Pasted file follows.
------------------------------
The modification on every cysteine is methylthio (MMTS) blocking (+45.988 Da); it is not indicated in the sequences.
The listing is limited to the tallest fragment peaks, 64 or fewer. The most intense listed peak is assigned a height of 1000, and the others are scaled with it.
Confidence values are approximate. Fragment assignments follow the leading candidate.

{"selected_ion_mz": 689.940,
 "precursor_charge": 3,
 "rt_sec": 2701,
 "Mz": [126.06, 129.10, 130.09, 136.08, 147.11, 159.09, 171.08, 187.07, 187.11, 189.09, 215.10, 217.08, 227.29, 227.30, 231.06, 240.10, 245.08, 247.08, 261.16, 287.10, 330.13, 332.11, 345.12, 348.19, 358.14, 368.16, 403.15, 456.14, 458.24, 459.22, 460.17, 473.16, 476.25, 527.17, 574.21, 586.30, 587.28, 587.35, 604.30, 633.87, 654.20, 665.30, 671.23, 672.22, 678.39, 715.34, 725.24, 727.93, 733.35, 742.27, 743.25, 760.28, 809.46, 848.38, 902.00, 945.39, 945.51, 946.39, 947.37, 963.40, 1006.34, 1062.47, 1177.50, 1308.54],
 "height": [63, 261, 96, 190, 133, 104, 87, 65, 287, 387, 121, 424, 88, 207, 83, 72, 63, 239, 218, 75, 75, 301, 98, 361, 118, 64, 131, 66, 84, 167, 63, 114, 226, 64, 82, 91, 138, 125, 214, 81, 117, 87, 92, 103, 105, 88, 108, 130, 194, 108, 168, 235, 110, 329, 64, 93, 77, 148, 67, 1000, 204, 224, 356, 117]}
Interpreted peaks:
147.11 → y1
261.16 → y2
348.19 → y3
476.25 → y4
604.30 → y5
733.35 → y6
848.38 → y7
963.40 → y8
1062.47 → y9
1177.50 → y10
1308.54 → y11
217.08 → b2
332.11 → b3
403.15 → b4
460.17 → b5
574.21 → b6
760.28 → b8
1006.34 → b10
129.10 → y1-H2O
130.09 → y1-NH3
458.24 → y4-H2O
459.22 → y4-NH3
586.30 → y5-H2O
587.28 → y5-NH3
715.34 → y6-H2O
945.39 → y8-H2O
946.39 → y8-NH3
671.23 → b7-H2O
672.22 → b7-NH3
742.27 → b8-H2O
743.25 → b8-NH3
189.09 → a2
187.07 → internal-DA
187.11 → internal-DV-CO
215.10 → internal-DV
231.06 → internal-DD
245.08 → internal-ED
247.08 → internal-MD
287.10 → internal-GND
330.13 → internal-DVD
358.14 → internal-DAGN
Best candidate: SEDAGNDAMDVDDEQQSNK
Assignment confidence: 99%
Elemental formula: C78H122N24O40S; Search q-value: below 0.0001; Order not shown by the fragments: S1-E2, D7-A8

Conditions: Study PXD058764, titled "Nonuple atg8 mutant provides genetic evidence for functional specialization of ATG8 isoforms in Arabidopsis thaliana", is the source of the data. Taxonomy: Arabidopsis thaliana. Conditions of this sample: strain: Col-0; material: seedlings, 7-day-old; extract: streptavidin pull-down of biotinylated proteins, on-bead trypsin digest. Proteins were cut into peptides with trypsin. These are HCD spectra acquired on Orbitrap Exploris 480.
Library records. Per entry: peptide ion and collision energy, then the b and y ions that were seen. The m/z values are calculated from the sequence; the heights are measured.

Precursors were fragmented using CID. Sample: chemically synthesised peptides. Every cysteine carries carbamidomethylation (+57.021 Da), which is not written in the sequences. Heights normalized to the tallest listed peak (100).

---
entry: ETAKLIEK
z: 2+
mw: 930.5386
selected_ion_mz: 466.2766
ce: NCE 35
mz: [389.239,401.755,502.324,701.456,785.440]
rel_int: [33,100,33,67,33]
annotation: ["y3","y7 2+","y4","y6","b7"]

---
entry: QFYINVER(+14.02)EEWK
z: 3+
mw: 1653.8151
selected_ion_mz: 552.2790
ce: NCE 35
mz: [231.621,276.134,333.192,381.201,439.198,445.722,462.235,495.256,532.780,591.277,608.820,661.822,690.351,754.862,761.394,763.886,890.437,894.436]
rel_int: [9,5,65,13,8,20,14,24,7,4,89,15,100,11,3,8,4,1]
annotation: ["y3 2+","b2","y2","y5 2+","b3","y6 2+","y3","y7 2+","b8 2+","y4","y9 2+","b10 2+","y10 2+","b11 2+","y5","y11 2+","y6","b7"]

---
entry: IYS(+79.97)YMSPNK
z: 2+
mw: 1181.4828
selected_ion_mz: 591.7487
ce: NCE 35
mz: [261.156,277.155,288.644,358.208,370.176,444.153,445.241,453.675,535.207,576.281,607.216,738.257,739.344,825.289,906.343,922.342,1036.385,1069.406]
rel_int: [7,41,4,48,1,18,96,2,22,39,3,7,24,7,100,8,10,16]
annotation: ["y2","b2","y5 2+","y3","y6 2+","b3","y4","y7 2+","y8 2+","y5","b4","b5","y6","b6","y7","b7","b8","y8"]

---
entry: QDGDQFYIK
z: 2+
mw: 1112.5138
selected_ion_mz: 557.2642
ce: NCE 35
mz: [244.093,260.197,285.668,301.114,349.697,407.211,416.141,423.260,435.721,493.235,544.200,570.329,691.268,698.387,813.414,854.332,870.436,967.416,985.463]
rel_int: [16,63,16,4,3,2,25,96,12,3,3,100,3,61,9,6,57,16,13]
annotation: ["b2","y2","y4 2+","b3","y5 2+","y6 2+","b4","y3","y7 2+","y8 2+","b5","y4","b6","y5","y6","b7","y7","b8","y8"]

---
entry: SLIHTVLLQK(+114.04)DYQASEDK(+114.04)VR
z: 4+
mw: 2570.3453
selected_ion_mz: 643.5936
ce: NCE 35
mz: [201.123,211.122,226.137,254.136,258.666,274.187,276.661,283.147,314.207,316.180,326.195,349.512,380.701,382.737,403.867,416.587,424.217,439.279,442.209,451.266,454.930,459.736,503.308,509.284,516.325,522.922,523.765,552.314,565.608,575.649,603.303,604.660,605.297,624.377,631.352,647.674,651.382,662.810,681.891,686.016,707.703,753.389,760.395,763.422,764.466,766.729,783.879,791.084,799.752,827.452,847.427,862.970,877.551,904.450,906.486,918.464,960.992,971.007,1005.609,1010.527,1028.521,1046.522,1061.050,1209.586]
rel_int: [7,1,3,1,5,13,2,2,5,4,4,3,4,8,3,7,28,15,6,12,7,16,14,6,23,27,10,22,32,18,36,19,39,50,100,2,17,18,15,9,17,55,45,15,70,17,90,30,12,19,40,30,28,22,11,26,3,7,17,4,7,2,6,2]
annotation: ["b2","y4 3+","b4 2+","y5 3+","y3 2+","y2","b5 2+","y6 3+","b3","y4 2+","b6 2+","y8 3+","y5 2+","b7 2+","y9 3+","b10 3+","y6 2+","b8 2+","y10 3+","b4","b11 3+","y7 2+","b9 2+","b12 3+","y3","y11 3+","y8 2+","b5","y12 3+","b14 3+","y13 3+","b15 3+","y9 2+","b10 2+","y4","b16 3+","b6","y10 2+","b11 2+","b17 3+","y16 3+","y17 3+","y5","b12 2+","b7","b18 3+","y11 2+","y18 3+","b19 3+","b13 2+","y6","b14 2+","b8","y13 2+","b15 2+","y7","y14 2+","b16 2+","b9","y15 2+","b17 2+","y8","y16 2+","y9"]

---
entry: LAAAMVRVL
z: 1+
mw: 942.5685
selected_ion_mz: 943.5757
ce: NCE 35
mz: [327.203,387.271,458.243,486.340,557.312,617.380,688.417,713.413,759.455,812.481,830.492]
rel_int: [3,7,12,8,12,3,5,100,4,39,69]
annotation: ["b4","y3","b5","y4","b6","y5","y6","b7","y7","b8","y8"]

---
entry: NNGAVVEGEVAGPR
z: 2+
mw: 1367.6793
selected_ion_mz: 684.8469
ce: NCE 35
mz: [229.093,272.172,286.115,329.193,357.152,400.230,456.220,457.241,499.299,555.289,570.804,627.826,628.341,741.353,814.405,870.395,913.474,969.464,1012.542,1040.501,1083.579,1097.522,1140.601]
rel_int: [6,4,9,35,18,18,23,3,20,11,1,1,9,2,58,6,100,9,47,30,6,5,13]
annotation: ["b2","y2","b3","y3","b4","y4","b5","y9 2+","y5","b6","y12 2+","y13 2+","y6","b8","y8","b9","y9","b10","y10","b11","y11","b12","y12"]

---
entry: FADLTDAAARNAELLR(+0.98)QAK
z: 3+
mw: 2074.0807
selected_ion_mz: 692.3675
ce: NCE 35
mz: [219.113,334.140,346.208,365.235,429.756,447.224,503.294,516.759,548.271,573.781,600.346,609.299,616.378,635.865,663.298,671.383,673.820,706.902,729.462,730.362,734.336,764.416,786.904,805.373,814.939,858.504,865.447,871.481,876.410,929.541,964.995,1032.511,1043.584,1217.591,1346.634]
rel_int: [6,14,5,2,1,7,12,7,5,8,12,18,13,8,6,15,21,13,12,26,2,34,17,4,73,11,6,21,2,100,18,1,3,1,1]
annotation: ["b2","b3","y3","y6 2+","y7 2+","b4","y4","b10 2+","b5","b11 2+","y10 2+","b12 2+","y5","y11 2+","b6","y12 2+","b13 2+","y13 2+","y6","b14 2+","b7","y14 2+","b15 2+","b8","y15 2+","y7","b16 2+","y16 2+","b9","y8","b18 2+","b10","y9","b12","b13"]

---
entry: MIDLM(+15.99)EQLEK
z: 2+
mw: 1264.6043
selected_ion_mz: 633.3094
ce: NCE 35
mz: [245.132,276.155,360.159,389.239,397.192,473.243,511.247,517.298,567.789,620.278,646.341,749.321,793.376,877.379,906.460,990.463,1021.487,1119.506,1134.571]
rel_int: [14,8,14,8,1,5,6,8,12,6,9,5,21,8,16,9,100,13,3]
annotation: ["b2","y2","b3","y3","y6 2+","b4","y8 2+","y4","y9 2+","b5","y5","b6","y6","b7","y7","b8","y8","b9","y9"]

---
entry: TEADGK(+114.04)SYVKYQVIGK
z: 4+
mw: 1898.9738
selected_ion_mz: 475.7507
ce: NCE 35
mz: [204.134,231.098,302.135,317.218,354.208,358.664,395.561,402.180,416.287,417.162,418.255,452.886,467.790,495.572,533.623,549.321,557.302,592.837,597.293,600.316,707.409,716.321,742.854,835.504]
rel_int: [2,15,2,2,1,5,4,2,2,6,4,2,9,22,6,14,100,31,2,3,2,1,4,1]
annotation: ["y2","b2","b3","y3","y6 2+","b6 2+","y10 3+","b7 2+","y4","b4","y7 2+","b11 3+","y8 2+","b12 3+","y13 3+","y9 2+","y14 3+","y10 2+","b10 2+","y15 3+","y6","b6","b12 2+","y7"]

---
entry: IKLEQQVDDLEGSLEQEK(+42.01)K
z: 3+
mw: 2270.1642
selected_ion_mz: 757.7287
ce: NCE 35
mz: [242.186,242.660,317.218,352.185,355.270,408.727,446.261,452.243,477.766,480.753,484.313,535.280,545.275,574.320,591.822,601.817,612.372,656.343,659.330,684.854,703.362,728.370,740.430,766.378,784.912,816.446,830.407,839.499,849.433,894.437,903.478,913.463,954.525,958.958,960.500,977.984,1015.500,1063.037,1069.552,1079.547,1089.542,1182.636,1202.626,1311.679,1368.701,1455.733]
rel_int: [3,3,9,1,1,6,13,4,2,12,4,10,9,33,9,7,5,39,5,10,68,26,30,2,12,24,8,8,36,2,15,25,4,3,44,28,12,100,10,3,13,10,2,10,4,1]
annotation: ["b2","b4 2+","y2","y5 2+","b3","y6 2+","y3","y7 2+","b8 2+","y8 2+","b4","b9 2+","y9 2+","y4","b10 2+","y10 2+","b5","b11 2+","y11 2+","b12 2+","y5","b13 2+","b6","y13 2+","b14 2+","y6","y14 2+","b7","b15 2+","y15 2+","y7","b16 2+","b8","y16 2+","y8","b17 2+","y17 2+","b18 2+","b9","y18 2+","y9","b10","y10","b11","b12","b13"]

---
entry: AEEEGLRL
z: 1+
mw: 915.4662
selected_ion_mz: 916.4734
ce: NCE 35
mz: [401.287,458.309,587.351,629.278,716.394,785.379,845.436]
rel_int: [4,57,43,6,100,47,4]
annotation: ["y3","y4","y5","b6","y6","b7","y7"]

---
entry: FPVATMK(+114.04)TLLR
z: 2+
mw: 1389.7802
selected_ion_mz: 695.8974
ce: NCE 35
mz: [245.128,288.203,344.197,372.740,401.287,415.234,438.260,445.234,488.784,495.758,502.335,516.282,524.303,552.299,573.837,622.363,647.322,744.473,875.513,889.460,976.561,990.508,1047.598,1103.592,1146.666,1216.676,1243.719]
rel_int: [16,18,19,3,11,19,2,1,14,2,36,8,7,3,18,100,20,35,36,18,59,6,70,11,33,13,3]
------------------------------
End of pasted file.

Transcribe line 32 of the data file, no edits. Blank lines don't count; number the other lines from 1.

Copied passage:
586.30 → y5-H2O